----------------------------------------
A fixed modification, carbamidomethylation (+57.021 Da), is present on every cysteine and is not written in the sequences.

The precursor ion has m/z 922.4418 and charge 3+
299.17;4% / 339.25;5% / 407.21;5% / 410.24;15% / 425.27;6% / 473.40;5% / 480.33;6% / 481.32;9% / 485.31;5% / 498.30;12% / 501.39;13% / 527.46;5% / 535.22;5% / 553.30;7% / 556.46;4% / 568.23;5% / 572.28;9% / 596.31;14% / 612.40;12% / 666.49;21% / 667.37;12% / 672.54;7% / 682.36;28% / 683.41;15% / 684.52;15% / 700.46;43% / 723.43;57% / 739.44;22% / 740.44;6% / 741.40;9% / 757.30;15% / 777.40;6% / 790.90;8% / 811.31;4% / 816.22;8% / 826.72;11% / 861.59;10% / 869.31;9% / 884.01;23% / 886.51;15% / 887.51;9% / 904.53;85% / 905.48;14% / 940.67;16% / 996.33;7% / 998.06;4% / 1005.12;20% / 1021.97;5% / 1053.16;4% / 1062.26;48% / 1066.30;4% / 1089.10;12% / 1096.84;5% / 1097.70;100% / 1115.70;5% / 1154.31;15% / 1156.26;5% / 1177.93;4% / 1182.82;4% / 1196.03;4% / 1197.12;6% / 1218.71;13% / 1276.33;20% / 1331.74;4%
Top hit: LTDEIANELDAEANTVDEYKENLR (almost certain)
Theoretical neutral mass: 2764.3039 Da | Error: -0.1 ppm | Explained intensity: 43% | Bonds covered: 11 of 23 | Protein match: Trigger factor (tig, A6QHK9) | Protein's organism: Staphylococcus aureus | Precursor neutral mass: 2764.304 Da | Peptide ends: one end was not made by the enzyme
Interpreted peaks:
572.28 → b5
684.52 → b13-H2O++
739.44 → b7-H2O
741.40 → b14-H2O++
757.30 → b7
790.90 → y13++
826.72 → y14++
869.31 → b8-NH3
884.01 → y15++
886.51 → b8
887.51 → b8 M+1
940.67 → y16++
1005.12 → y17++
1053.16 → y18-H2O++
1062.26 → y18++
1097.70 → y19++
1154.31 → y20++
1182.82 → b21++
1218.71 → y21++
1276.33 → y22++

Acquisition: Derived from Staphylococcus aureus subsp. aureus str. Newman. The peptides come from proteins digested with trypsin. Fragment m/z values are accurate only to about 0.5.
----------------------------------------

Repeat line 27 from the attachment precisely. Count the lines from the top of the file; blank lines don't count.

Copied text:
Acquisition: Derived from Staphylococcus aureus subsp. aureus str. Newman. The peptides come from proteins digested with trypsin. Fragment m/z values are accurate only to about 0.5.